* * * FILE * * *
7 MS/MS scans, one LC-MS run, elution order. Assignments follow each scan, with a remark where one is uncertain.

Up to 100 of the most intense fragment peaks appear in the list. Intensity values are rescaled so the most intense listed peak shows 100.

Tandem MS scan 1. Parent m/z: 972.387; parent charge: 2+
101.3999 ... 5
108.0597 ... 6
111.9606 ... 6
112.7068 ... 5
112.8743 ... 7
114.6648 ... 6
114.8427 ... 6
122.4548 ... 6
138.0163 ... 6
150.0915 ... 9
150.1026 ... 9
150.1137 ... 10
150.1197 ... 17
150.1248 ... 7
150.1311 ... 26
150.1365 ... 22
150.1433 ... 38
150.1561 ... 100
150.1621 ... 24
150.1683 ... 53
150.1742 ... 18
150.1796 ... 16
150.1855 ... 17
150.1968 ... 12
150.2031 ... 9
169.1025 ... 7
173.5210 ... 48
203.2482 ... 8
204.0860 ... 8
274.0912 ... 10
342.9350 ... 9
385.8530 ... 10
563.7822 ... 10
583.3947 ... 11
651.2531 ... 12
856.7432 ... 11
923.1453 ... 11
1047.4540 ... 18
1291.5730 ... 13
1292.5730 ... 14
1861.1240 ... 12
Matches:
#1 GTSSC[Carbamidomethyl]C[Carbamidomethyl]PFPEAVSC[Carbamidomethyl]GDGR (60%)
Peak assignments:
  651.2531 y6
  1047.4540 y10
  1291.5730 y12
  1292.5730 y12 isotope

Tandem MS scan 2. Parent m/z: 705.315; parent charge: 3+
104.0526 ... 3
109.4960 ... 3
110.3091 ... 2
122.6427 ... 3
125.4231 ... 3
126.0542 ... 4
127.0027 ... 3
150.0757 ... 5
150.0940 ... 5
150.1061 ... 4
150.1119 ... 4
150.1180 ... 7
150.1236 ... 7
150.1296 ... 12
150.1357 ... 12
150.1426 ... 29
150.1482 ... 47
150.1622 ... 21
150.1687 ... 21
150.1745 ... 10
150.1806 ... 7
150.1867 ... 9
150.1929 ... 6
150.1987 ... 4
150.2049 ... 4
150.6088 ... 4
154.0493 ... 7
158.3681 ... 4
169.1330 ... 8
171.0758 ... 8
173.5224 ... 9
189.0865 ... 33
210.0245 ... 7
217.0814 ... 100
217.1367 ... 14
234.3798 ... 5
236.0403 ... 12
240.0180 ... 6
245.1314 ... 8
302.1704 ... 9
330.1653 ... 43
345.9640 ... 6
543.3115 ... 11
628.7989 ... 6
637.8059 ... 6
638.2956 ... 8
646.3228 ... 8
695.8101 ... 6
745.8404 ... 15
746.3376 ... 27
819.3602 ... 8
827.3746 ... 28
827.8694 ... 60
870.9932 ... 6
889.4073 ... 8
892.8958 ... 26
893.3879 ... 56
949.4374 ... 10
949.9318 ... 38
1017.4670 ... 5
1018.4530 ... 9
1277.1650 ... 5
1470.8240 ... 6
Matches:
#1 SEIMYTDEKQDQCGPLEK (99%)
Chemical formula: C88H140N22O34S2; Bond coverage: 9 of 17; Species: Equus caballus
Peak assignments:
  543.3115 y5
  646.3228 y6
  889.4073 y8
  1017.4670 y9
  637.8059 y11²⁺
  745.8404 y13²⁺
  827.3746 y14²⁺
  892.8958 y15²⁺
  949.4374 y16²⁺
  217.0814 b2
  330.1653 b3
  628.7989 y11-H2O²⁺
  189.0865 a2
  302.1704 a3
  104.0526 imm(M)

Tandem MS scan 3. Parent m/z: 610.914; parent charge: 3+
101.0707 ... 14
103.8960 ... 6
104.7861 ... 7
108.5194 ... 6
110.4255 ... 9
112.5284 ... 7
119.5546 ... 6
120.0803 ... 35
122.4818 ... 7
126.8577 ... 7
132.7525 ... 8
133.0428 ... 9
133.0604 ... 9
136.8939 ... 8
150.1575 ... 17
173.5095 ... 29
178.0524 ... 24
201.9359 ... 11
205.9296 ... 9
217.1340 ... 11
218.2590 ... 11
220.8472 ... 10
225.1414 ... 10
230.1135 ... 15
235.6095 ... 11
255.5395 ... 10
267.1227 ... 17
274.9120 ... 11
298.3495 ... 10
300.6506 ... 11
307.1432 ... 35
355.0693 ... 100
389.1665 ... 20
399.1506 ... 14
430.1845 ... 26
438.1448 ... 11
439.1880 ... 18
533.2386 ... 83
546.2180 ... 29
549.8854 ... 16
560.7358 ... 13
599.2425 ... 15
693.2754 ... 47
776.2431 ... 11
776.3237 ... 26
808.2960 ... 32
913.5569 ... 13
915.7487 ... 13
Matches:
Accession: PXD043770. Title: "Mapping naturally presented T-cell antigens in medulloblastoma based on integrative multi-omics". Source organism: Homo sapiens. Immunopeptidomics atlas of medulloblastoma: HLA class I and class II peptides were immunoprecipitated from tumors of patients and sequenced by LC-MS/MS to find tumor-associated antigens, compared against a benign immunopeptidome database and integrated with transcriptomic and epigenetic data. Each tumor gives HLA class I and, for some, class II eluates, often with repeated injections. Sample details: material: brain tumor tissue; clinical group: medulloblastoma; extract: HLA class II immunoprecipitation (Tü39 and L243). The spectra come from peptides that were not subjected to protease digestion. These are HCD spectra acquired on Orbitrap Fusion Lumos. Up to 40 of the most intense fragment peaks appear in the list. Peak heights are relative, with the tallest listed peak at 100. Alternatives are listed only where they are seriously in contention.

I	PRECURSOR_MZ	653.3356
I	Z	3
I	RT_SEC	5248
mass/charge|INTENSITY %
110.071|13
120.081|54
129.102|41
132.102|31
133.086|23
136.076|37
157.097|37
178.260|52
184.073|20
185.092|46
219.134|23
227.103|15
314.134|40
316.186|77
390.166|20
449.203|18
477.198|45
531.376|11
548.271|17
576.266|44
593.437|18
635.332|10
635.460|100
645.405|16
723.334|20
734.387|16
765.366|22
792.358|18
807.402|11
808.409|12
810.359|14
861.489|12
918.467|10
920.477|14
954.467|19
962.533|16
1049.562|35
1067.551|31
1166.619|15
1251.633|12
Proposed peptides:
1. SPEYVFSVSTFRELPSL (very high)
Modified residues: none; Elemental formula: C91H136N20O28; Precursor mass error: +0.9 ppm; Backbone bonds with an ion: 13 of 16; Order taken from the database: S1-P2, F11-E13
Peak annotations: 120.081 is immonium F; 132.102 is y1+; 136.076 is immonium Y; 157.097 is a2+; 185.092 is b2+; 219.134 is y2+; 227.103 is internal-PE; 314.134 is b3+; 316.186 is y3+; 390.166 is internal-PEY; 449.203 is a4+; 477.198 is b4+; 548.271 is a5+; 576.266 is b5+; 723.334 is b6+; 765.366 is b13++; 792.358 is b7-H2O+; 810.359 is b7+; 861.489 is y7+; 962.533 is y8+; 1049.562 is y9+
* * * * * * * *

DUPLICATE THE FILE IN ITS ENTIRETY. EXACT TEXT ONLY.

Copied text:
7 MS/MS scans, one LC-MS run, elution order. Assignments follow each scan, with a remark where one is uncertain.

Up to 100 of the most intense fragment peaks appear in the list. Intensity values are rescaled so the most intense listed peak shows 100.

Tandem MS scan 1. Parent m/z: 972.387; parent charge: 2+
101.3999 ... 5
108.0597 ... 6
111.9606 ... 6
112.7068 ... 5
112.8743 ... 7
114.6648 ... 6
114.8427 ... 6
122.4548 ... 6
138.0163 ... 6
150.0915 ... 9
150.1026 ... 9
150.1137 ... 10
150.1197 ... 17
150.1248 ... 7
150.1311 ... 26
150.1365 ... 22
150.1433 ... 38
150.1561 ... 100
150.1621 ... 24
150.1683 ... 53
150.1742 ... 18
150.1796 ... 16
150.1855 ... 17
150.1968 ... 12
150.2031 ... 9
169.1025 ... 7
173.5210 ... 48
203.2482 ... 8
204.0860 ... 8
274.0912 ... 10
342.9350 ... 9
385.8530 ... 10
563.7822 ... 10
583.3947 ... 11
651.2531 ... 12
856.7432 ... 11
923.1453 ... 11
1047.4540 ... 18
1291.5730 ... 13
1292.5730 ... 14
1861.1240 ... 12
Matches:
#1 GTSSC[Carbamidomethyl]C[Carbamidomethyl]PFPEAVSC[Carbamidomethyl]GDGR (60%)
Peak assignments:
  651.2531 y6
  1047.4540 y10
  1291.5730 y12
  1292.5730 y12 isotope

Tandem MS scan 2. Parent m/z: 705.315; parent charge: 3+
104.0526 ... 3
109.4960 ... 3
110.3091 ... 2
122.6427 ... 3
125.4231 ... 3
126.0542 ... 4
127.0027 ... 3
150.0757 ... 5
150.0940 ... 5
150.1061 ... 4
150.1119 ... 4
150.1180 ... 7
150.1236 ... 7
150.1296 ... 12
150.1357 ... 12
150.1426 ... 29
150.1482 ... 47
150.1622 ... 21
150.1687 ... 21
150.1745 ... 10
150.1806 ... 7
150.1867 ... 9
150.1929 ... 6
150.1987 ... 4
150.2049 ... 4
150.6088 ... 4
154.0493 ... 7
158.3681 ... 4
169.1330 ... 8
171.0758 ... 8
173.5224 ... 9
189.0865 ... 33
210.0245 ... 7
217.0814 ... 100
217.1367 ... 14
234.3798 ... 5
236.0403 ... 12
240.0180 ... 6
245.1314 ... 8
302.1704 ... 9
330.1653 ... 43
345.9640 ... 6
543.3115 ... 11
628.7989 ... 6
637.8059 ... 6
638.2956 ... 8
646.3228 ... 8
695.8101 ... 6
745.8404 ... 15
746.3376 ... 27
819.3602 ... 8
827.3746 ... 28
827.8694 ... 60
870.9932 ... 6
889.4073 ... 8
892.8958 ... 26
893.3879 ... 56
949.4374 ... 10
949.9318 ... 38
1017.4670 ... 5
1018.4530 ... 9
1277.1650 ... 5
1470.8240 ... 6
Matches:
#1 SEIMYTDEKQDQCGPLEK (99%)
Chemical formula: C88H140N22O34S2; Bond coverage: 9 of 17; Species: Equus caballus
Peak assignments:
  543.3115 y5
  646.3228 y6
  889.4073 y8
  1017.4670 y9
  637.8059 y11²⁺
  745.8404 y13²⁺
  827.3746 y14²⁺
  892.8958 y15²⁺
  949.4374 y16²⁺
  217.0814 b2
  330.1653 b3
  628.7989 y11-H2O²⁺
  189.0865 a2
  302.1704 a3
  104.0526 imm(M)

Tandem MS scan 3. Parent m/z: 610.914; parent charge: 3+
101.0707 ... 14
103.8960 ... 6
104.7861 ... 7
108.5194 ... 6
110.4255 ... 9
112.5284 ... 7
119.5546 ... 6
120.0803 ... 35
122.4818 ... 7
126.8577 ... 7
132.7525 ... 8
133.0428 ... 9
133.0604 ... 9
136.8939 ... 8
150.1575 ... 17
173.5095 ... 29
178.0524 ... 24
201.9359 ... 11
205.9296 ... 9
217.1340 ... 11
218.2590 ... 11
220.8472 ... 10
225.1414 ... 10
230.1135 ... 15
235.6095 ... 11
255.5395 ... 10
267.1227 ... 17
274.9120 ... 11
298.3495 ... 10
300.6506 ... 11
307.1432 ... 35
355.0693 ... 100
389.1665 ... 20
399.1506 ... 14
430.1845 ... 26
438.1448 ... 11
439.1880 ... 18
533.2386 ... 83
546.2180 ... 29
549.8854 ... 16
560.7358 ... 13
599.2425 ... 15
693.2754 ... 47
776.2431 ... 11
776.3237 ... 26
808.2960 ... 32
913.5569 ... 13
915.7487 ... 13
Matches:
Accession: PXD043770. Title: "Mapping naturally presented T-cell antigens in medulloblastoma based on integrative multi-omics". Source organism: Homo sapiens. Immunopeptidomics atlas of medulloblastoma: HLA class I and class II peptides were immunoprecipitated from tumors of patients and sequenced by LC-MS/MS to find tumor-associated antigens, compared against a benign immunopeptidome database and integrated with transcriptomic and epigenetic data. Each tumor gives HLA class I and, for some, class II eluates, often with repeated injections. Sample details: material: brain tumor tissue; clinical group: medulloblastoma; extract: HLA class II immunoprecipitation (Tü39 and L243). The spectra come from peptides that were not subjected to protease digestion. These are HCD spectra acquired on Orbitrap Fusion Lumos. Up to 40 of the most intense fragment peaks appear in the list. Peak heights are relative, with the tallest listed peak at 100. Alternatives are listed only where they are seriously in contention.

I	PRECURSOR_MZ	653.3356
I	Z	3
I	RT_SEC	5248
mass/charge|INTENSITY %
110.071|13
120.081|54
129.102|41
132.102|31
133.086|23
136.076|37
157.097|37
178.260|52
184.073|20
185.092|46
219.134|23
227.103|15
314.134|40
316.186|77
390.166|20
449.203|18
477.198|45
531.376|11
548.271|17
576.266|44
593.437|18
635.332|10
635.460|100
645.405|16
723.334|20
734.387|16
765.366|22
792.358|18
807.402|11
808.409|12
810.359|14
861.489|12
918.467|10
920.477|14
954.467|19
962.533|16
1049.562|35
1067.551|31
1166.619|15
1251.633|12
Proposed peptides:
1. SPEYVFSVSTFRELPSL (very high)
Modified residues: none; Elemental formula: C91H136N20O28; Precursor mass error: +0.9 ppm; Backbone bonds with an ion: 13 of 16; Order taken from the database: S1-P2, F11-E13
Peak annotations: 120.081 is immonium F; 132.102 is y1+; 136.076 is immonium Y; 157.097 is a2+; 185.092 is b2+; 219.134 is y2+; 227.103 is internal-PE; 314.134 is b3+; 316.186 is y3+; 390.166 is internal-PEY; 449.203 is a4+; 477.198 is b4+; 548.271 is a5+; 576.266 is b5+; 723.334 is b6+; 765.366 is b13++; 792.358 is b7-H2O+; 810.359 is b7+; 861.489 is y7+; 962.533 is y8+; 1049.562 is y9+